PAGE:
[SciPy-dev] Possible Error in Kendall's Tau (scipy.stats.stats.kendalltau)
Wed Mar 18 11:35:03 CDT 2009
On Wed, Mar 18, 2009 at 11:59 AM, Almer S. Tigelaar <firstname.lastname@example.org> wrote:
> Hi Josef,
> On Wed, 2009-03-18 at 11:12 -0400, email@example.com wrote:
>> I'm giving up, this takes too much time:
> Okay, we can simply conclude that there are some conflicting
> interpretations of Kendall's Tau-b. Both, I believe, are defensible. In
> such cases one is best off choosing just one approach and making clear
> what it is.
> So, I would simply say in the function documentation precisely the
> definition that you use (also for ties) and your motivation relating to
> the correlation interpretation (which is indeed pretty convincing).
> You can use my template Kendall tau-b definition from this post for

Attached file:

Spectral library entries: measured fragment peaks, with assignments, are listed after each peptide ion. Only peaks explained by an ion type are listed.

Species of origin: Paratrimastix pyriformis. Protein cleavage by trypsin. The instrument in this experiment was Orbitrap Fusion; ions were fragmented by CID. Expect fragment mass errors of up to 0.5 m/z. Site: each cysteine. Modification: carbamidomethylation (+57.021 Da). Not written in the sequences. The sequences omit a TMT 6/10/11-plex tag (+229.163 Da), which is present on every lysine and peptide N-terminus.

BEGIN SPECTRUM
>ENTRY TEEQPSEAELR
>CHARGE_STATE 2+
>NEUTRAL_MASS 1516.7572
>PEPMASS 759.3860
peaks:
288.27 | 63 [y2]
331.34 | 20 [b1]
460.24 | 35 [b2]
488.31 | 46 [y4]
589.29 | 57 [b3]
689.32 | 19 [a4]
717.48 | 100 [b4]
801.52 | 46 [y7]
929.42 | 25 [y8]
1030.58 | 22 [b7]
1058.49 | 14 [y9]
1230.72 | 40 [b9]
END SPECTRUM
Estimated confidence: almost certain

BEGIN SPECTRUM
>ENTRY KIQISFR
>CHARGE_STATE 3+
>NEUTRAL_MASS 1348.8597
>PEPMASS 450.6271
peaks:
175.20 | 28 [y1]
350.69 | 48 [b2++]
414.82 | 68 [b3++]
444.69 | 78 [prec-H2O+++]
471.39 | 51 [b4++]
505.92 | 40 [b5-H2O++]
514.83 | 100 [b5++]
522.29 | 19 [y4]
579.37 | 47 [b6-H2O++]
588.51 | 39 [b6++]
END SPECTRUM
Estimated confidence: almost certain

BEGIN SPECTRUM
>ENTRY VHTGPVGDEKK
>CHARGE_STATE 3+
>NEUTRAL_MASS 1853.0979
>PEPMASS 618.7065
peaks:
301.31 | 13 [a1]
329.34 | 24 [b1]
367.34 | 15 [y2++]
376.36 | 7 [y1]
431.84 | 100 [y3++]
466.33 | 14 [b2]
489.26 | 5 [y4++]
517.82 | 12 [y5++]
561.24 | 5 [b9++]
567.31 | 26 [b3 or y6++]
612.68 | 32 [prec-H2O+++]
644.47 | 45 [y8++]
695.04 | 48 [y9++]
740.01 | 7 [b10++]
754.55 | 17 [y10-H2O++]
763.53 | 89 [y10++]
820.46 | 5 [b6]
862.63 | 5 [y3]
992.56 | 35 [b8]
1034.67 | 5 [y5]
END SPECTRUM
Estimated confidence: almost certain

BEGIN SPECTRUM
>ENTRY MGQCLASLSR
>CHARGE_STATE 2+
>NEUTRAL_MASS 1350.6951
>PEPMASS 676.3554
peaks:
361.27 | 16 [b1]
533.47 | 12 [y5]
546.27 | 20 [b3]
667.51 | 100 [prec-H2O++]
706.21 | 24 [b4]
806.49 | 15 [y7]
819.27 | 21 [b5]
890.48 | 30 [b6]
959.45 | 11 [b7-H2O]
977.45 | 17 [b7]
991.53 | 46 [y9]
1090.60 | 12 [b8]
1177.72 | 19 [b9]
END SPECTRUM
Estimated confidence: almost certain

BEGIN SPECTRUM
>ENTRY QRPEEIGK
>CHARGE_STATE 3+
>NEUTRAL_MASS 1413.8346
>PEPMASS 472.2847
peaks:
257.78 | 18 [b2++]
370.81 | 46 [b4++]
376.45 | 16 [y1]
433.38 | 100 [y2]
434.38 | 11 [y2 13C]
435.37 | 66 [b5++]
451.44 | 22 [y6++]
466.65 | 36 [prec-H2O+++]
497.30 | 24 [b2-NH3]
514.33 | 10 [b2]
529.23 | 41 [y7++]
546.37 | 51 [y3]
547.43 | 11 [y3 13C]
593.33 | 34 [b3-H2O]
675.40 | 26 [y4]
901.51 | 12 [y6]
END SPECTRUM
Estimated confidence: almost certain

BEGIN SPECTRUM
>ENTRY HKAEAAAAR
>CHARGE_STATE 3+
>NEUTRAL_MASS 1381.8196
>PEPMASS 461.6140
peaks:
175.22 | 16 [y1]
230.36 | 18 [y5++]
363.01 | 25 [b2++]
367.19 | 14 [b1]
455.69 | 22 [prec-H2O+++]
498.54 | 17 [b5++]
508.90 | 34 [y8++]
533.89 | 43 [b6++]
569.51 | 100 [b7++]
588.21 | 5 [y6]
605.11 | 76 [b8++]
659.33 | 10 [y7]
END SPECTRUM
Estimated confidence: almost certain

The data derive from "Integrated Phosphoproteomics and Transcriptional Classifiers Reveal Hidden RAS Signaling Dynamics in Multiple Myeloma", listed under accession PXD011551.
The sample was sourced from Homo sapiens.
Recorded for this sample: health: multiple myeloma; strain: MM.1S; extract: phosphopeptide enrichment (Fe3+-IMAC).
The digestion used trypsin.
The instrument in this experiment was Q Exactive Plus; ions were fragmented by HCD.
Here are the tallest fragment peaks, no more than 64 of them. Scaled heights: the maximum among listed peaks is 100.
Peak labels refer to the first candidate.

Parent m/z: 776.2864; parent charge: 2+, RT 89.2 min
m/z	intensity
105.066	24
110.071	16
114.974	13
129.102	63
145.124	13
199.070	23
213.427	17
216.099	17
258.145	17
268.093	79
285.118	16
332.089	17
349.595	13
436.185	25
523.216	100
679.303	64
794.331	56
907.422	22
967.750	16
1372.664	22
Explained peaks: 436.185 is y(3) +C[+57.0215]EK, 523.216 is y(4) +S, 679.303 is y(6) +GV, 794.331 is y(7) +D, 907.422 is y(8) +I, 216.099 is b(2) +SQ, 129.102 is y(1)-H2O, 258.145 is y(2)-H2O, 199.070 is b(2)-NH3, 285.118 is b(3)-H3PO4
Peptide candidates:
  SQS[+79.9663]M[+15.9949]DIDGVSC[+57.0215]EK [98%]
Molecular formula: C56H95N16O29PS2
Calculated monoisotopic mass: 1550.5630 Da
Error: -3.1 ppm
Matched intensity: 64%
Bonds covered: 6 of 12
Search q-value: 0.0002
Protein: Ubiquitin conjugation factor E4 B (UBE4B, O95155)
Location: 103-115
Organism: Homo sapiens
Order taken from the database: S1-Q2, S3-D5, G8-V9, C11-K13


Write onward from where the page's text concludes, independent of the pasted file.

> Then at least there will be no misunderstanding about what the function
> is supposed (and will) do. If people then disagree (and want to use the
> other interpretation) then they can copy the function and adjust it to
> their wishes.
> Thanks for your rigorous testing and general effort on this. I
> appreciate it, very useful for what I am working on.
The proliferation of different version of a statistic was the reason
that I wasn't able to verify kendall's tau before.
I think, there should be a clear theoretical foundation and
interpretation and not just twisting the tie handling a bit.
For example spearman's r: the calculation is based on a short hand
formula that only works when there are no ties. If there are ties, the
discussion starts how to handle them. But, if you go back to the
definition as correlation of the rank ordering implied by the data
then we can just use the standard correlation coefficient on the
rankdata and we don't have to worry about tie handling.
What's the point of the pointbiserialr(x, y), it's just the
correlation between a binary and a continuous variable.
It has a nice explicit formula to calculate it (almost) by hand. But
using a computer we can just use np.corrcoef
and don't have to worry about special functions.
I think some of these formulas are left-over from the time before we
had fast computers.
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